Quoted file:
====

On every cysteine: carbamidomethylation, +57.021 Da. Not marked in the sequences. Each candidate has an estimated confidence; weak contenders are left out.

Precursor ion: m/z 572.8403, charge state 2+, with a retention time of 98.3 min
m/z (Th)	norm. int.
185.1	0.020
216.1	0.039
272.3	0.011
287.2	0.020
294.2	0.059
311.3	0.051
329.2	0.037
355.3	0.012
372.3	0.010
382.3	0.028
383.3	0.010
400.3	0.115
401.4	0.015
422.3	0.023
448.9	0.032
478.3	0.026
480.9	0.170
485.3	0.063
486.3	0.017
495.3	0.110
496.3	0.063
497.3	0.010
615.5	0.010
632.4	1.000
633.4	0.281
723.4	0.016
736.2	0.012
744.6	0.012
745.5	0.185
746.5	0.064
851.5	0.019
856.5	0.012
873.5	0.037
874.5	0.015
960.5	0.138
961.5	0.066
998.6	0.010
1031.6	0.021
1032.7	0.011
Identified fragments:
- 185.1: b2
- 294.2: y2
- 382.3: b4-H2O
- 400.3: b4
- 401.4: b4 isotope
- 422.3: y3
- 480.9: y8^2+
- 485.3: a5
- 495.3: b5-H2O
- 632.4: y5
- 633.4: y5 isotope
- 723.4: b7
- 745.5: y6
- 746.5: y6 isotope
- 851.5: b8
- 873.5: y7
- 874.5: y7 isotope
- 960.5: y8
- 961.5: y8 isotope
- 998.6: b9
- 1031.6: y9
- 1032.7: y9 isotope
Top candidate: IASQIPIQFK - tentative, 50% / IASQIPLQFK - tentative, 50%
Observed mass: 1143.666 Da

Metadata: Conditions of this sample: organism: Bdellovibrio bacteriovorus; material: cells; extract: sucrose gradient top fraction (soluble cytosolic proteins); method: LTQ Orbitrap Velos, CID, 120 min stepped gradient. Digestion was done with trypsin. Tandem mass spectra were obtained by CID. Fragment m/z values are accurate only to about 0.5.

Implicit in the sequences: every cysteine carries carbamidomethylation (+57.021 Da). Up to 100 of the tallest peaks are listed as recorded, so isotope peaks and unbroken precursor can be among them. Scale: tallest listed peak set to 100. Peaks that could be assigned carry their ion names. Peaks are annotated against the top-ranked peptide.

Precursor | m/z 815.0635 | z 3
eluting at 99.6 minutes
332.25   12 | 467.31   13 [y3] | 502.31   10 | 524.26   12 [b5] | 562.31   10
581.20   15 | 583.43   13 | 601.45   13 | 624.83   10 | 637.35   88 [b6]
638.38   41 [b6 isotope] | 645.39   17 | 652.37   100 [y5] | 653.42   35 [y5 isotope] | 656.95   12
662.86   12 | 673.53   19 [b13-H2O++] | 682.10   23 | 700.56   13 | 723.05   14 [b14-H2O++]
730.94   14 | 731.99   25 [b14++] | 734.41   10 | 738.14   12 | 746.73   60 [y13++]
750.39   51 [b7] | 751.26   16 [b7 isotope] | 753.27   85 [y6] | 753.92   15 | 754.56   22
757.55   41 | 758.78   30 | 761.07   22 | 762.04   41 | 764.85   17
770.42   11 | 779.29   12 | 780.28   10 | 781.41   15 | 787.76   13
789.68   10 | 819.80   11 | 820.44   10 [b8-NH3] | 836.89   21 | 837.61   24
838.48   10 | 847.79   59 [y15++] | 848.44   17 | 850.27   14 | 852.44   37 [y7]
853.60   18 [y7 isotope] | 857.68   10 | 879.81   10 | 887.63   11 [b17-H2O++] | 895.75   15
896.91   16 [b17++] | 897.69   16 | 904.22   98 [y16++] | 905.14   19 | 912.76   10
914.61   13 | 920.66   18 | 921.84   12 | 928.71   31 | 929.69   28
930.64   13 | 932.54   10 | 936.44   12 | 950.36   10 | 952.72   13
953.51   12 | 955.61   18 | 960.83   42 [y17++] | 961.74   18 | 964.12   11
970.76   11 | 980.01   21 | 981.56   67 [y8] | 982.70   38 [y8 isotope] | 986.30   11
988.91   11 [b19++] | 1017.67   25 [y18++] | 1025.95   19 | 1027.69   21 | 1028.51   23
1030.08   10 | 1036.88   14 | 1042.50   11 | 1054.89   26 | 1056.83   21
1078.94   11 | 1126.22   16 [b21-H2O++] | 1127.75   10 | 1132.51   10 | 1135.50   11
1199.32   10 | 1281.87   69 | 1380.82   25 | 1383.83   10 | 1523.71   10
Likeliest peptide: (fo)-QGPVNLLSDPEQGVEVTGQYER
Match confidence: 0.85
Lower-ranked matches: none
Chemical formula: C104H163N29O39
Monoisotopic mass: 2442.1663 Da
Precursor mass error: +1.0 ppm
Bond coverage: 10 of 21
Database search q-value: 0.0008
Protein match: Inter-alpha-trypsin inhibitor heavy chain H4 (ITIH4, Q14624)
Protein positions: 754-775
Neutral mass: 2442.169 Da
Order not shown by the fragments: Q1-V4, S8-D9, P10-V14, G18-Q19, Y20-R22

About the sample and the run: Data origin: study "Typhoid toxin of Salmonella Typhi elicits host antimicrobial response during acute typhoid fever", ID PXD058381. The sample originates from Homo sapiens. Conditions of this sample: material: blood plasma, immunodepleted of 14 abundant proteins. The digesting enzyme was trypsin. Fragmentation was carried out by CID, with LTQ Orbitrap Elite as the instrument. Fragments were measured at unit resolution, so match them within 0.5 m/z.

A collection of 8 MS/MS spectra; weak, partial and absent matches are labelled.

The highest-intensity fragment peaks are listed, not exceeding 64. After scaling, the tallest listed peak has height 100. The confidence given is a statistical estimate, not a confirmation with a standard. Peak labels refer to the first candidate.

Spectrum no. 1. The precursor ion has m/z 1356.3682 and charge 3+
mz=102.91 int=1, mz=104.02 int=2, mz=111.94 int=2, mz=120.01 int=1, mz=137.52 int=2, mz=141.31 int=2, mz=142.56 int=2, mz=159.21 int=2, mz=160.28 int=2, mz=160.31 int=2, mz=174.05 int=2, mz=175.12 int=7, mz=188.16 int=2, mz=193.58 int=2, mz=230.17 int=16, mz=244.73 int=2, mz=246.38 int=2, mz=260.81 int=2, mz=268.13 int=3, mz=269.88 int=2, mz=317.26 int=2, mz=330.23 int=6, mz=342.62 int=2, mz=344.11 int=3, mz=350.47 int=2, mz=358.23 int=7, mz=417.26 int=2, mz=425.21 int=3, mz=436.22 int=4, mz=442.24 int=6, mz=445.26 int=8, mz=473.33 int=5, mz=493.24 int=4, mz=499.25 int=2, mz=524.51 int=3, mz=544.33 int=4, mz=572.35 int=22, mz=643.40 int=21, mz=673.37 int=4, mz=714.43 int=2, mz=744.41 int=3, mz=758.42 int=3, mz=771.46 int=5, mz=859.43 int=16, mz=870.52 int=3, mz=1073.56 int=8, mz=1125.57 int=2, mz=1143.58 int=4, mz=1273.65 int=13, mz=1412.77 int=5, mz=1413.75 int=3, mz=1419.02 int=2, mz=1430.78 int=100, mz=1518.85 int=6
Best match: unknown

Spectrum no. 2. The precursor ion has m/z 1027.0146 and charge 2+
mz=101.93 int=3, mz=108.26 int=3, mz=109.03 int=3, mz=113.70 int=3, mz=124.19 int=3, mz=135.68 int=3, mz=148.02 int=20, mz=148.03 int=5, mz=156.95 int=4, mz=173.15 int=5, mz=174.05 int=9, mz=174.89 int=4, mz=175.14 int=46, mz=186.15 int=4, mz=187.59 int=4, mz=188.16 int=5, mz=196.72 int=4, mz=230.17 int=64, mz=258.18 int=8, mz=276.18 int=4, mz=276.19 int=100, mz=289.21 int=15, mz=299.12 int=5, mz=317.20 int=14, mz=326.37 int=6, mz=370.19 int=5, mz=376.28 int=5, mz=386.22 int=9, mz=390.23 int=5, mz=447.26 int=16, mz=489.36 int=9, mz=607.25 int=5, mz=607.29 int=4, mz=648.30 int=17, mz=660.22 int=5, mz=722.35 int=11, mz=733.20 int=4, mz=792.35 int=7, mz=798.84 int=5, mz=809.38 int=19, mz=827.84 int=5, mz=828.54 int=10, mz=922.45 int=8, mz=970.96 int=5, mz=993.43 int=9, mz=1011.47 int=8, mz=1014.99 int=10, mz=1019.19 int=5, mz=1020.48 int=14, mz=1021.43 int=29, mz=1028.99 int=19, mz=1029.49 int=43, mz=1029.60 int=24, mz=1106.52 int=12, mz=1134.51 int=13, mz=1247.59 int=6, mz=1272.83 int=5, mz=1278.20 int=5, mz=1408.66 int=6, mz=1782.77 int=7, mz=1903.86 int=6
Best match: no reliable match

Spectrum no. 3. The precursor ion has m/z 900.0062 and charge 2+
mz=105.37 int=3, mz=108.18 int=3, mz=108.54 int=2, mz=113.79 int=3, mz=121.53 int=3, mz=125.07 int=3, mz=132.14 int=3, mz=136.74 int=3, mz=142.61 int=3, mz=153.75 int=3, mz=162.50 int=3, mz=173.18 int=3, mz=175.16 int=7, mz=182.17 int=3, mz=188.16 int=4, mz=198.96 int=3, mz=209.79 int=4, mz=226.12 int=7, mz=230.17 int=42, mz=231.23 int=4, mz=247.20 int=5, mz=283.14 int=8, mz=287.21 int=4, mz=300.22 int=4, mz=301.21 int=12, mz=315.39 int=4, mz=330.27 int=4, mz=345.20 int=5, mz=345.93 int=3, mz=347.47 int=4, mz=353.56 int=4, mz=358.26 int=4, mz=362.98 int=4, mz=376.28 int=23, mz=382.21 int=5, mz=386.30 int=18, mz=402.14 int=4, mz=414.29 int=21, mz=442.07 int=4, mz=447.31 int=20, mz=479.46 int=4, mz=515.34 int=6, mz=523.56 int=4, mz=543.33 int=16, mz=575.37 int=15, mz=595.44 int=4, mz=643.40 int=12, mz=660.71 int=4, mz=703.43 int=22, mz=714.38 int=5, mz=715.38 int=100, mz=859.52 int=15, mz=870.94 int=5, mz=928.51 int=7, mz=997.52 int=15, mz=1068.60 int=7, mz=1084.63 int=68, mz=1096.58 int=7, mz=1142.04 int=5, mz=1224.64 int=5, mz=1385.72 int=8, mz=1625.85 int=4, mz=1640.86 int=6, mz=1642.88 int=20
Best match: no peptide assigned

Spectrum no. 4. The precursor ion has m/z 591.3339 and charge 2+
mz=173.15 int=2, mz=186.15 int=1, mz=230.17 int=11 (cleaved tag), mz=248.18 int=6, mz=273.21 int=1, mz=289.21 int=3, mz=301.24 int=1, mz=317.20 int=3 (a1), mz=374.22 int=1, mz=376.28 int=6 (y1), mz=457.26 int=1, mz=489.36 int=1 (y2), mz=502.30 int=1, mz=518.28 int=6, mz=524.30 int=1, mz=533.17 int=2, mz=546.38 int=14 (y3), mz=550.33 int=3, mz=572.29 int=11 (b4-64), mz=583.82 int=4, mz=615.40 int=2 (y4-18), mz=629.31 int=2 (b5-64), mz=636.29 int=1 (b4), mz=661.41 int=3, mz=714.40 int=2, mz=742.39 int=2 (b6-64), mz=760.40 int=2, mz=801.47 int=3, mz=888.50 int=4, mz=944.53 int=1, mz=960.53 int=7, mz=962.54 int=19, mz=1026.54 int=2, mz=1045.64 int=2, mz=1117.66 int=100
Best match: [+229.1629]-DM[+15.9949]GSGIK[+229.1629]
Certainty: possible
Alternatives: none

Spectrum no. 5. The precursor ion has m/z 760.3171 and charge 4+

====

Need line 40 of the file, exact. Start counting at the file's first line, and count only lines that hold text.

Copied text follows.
998.6	0.010